In prior art processes the application of a metalized polyester blackout film in order to make the fabric opaque required a number of separate steps that are time consuming and costly. The metalized polyester film is formed by vacuum metalizing a polyester film with an aluminum base material. This metalization corrodes easily and must be "topcoated" with a material to prevent corrosion. Topcoating generally is done with a thin, clear material layered over the metal. This thin, clear topcoat, however, is expensive and difficult to apply, adding significantly to the total cost of the material.

The metalized blackout film as prepared above is then bonded to the spunbonded substrate web in a separate process. Generally this bonding process involves the application of an adhesive to the substrate, drawing that adhesive through a drying tunnel, and then mating the substrate, with the sticky dried adhesive, to the film layer under heat and pressure.

Although the non-woven fabrics produced generally as described above are suitable for applications in the manufacture of folding window blinds they are costly to produce due to expensive materials and critical processing steps. It is therefore desirable to develop a non-woven fabric which would exhibit the same qualities of woven appearance and complete opacity while reducing the expense and difficulty of manufacture.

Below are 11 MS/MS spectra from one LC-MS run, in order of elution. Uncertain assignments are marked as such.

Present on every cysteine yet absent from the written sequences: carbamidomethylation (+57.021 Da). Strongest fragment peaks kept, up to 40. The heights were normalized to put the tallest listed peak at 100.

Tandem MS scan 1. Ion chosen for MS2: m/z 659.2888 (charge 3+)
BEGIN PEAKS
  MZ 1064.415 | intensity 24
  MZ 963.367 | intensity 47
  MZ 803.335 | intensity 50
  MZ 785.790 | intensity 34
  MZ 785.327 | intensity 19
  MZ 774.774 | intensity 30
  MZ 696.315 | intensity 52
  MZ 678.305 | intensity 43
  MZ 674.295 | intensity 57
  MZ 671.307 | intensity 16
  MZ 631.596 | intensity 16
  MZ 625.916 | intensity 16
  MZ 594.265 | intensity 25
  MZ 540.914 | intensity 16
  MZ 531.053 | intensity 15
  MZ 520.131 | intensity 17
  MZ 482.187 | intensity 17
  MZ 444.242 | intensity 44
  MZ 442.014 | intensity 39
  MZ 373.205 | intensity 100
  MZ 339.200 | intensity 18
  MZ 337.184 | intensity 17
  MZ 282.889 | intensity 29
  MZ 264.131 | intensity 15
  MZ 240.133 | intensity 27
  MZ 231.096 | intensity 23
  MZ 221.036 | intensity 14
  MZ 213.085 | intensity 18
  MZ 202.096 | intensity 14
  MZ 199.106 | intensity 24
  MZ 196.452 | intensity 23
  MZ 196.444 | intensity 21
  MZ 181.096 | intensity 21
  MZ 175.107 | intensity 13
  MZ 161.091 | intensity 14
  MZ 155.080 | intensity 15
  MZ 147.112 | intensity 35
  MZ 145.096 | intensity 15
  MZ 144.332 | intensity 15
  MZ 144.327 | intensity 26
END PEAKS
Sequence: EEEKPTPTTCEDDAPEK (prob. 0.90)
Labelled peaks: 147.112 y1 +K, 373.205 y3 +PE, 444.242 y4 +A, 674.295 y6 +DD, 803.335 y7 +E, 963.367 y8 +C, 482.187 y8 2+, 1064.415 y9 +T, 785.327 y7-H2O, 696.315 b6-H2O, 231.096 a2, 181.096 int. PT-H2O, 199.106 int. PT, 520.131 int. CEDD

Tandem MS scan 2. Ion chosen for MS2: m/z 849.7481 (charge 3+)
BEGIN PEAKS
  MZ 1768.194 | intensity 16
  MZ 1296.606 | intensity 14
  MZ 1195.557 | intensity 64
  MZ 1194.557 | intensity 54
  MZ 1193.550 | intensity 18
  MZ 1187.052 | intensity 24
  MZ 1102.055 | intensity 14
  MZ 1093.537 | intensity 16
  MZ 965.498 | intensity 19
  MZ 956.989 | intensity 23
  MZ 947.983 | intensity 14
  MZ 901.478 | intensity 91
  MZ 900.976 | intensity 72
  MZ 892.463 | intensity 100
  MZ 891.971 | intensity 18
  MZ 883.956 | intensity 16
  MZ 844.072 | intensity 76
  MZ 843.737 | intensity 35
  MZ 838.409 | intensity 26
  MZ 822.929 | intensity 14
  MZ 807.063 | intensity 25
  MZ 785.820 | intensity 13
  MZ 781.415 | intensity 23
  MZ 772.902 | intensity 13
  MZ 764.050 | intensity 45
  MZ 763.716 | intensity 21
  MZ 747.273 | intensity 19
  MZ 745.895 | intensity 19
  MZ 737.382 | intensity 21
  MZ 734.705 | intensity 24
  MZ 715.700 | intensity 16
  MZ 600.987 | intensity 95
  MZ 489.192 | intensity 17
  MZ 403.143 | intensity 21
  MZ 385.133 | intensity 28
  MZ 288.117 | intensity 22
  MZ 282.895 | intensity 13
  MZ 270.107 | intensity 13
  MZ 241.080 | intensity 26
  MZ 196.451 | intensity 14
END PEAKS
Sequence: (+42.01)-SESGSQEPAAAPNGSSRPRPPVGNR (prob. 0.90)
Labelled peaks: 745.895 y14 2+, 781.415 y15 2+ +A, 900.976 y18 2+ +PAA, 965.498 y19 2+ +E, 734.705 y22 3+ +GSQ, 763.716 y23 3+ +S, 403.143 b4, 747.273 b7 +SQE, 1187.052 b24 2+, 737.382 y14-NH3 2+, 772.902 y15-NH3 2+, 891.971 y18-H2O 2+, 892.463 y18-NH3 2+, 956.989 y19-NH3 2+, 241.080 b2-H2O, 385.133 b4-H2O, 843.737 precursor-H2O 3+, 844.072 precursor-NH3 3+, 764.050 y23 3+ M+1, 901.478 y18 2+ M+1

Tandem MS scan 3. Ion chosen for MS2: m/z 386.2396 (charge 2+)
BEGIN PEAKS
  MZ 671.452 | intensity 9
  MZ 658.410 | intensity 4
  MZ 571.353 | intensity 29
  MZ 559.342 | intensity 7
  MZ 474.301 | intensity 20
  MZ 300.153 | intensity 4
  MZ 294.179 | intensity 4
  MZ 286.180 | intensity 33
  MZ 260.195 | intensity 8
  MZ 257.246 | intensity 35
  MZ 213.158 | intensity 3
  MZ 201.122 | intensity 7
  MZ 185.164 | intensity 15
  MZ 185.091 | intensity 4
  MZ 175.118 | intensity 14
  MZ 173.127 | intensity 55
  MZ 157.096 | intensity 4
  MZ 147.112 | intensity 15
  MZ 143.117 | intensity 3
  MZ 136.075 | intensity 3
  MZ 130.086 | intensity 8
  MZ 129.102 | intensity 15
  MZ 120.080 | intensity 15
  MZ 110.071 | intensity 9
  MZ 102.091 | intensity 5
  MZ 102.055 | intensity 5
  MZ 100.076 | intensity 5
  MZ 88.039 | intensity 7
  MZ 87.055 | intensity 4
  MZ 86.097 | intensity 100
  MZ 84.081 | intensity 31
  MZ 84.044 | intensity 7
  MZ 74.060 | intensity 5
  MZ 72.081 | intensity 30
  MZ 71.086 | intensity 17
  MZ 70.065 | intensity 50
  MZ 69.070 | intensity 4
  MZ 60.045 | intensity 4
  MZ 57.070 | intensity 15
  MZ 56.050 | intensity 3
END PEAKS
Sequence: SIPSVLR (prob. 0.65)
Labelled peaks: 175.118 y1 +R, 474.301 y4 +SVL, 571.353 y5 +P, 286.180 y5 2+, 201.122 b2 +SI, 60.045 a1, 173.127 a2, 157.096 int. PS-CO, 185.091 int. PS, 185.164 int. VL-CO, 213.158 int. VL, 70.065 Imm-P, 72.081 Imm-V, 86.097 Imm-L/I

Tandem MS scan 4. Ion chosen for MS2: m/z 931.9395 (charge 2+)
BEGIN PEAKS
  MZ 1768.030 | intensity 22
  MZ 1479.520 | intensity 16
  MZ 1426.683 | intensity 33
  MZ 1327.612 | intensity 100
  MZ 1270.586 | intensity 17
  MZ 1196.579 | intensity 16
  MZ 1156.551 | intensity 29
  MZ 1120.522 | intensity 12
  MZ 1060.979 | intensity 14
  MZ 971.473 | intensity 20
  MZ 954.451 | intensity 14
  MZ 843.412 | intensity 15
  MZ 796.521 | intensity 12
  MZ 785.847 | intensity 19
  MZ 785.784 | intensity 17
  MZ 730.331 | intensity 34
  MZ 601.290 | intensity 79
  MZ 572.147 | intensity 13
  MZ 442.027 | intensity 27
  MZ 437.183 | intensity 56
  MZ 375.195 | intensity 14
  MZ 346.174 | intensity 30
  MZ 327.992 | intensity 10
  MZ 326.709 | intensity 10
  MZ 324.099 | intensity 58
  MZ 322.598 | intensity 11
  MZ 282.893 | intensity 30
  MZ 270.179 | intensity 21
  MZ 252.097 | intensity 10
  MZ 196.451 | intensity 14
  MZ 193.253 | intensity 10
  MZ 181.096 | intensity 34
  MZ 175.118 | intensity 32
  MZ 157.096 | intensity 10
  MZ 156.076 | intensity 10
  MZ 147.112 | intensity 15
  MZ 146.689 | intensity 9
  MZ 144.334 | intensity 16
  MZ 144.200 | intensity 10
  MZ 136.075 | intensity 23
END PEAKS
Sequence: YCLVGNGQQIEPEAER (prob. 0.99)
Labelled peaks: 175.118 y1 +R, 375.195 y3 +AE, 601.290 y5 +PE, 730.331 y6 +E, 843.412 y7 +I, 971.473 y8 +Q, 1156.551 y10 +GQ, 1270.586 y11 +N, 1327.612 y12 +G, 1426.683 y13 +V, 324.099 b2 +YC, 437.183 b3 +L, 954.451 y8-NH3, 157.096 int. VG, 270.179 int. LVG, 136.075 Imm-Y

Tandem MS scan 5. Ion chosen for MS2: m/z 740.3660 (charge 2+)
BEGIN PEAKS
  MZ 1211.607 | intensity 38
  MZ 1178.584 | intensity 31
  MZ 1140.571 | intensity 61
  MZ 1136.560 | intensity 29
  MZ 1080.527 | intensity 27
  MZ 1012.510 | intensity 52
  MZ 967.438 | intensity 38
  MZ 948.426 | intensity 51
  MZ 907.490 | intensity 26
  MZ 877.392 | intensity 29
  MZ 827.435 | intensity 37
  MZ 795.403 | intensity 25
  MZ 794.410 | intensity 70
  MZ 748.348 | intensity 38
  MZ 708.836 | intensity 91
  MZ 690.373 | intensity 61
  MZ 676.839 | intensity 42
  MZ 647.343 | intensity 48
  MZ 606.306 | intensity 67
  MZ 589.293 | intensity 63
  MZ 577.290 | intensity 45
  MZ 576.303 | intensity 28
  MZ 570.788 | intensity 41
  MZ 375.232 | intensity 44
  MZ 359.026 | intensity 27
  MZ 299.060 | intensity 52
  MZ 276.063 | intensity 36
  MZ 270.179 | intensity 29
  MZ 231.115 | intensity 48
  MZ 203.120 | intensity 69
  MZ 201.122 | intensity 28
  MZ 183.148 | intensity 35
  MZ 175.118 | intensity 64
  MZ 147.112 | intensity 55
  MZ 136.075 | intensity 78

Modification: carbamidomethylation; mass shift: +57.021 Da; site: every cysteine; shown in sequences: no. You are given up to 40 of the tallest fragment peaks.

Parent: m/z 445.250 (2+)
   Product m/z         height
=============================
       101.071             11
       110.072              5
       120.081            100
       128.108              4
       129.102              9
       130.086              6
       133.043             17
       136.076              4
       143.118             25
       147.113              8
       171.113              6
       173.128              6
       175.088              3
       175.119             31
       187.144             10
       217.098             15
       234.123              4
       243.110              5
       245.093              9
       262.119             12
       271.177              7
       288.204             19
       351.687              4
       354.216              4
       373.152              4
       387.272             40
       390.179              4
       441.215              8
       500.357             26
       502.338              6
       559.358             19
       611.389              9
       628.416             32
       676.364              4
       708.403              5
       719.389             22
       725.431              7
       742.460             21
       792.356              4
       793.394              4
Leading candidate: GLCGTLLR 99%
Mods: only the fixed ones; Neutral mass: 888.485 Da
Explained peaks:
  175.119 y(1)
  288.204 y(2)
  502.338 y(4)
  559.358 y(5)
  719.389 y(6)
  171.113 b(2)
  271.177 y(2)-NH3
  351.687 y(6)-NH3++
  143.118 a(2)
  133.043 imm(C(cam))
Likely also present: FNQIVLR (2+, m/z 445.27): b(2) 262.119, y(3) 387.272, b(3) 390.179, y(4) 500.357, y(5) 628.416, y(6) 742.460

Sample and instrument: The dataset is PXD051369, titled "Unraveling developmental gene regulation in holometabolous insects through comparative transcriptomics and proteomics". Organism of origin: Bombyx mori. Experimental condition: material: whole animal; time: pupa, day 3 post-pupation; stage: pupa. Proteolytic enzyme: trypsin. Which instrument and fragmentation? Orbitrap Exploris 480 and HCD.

SUMMARY

Accordingly, the present invention provides an opaque non-woven fabric of a superior quality woven appearance in which the blackout film is bonded to the substrate without separate adhesives. The binder material used to finish the non-woven substrate also serves as the topcoat material for the metalized blackout film and as an additional bonding agent. This is accomplished by utilizing a narrow strip of the thermally bonded type of spunbonded polyester web as substrate material, the width of the web being less than the spacing of the lateral thickness discontinuities. In this manner the lateral discontinuities are eliminated and the embossing process must only compensate for longitudinal thickness discontinuities. This can be accomplished using steel embossing rollers which are resiliently mounted and apply a uniform pressure to the substrate thereby providing a superior quality appearance to the finished product.